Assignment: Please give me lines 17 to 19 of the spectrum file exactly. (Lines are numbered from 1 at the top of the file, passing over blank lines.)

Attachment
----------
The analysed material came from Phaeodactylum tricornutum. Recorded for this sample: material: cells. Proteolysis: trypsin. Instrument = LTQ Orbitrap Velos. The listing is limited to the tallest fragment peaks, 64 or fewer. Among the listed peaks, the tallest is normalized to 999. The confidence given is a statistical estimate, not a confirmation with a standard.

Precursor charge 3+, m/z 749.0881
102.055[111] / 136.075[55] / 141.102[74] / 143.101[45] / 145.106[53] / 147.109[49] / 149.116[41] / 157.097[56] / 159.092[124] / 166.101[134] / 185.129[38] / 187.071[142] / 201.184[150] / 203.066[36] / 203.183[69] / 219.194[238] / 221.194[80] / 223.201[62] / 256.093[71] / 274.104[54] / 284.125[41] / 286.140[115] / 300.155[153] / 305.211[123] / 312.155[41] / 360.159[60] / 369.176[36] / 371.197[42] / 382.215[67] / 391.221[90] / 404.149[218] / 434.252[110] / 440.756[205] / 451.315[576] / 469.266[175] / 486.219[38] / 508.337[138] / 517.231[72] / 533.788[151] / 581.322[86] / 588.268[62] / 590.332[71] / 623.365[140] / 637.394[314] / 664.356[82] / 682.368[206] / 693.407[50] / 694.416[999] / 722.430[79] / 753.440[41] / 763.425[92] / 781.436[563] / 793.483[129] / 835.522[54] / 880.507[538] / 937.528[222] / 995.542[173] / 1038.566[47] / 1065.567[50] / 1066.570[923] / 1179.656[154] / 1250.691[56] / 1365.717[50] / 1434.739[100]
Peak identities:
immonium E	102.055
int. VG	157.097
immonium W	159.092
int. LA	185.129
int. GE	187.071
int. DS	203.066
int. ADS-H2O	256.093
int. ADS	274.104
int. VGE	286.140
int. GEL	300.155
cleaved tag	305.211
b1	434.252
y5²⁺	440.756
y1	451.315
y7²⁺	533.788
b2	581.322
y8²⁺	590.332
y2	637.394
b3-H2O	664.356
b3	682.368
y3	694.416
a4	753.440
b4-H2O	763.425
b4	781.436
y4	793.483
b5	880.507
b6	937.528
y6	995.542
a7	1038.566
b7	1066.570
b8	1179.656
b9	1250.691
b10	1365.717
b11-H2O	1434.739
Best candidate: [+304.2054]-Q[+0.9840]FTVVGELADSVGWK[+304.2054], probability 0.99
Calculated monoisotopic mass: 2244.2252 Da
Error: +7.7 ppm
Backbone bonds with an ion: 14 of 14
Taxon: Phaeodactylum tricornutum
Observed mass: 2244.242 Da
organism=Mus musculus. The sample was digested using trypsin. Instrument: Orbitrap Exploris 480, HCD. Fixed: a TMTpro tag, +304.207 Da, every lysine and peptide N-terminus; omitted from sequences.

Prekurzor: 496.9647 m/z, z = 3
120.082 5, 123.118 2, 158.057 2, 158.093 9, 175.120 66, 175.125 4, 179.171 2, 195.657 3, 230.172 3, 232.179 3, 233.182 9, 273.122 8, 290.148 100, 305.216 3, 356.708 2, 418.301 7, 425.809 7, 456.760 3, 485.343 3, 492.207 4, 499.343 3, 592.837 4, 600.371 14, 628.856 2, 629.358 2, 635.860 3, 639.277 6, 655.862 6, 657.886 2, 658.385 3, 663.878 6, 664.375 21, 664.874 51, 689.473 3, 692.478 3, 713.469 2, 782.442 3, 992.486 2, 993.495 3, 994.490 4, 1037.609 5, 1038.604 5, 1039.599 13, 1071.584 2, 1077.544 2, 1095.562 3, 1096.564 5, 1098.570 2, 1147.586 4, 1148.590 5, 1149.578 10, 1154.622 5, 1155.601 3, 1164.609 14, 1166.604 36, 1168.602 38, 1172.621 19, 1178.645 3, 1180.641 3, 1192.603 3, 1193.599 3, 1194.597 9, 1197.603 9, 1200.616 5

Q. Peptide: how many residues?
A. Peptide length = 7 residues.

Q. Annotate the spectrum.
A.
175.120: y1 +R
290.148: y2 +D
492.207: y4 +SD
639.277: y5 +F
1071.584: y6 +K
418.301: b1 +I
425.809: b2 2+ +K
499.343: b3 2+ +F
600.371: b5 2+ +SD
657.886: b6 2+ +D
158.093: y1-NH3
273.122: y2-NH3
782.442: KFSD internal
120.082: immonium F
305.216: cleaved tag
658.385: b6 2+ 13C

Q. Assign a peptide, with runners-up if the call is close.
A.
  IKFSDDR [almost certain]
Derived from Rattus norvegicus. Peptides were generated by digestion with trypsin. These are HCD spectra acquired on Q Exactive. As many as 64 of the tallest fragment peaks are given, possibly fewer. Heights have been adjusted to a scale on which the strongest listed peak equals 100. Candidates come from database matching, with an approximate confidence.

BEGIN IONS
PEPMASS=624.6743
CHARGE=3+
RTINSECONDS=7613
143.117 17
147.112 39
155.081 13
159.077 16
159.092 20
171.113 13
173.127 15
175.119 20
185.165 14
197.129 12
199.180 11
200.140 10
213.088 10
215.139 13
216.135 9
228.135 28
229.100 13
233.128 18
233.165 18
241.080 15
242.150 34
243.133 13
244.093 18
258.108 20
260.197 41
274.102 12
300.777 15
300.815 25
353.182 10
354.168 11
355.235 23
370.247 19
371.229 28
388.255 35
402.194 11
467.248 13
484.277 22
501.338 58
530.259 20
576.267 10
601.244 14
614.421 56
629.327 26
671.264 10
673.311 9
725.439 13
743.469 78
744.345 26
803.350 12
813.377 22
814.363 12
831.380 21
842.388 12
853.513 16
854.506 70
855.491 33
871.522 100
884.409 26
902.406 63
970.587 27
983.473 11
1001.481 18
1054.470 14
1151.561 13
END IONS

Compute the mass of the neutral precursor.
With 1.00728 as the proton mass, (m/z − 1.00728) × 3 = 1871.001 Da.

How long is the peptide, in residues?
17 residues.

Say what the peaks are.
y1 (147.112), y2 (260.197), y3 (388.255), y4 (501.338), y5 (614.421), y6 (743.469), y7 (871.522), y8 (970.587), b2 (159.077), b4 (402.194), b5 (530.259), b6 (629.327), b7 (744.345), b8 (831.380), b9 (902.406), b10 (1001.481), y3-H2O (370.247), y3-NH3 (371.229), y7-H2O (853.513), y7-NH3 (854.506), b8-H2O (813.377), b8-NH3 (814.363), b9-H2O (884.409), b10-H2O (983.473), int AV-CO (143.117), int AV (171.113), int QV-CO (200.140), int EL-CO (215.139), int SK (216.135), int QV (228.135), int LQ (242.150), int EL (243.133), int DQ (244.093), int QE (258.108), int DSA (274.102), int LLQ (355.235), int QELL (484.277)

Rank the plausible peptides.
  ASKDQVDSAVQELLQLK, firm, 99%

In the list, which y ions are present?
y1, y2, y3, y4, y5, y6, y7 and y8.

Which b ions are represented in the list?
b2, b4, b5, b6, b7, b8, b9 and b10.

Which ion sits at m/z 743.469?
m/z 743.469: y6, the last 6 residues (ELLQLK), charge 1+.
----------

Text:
y5²⁺	440.756
y1	451.315
y7²⁺	533.788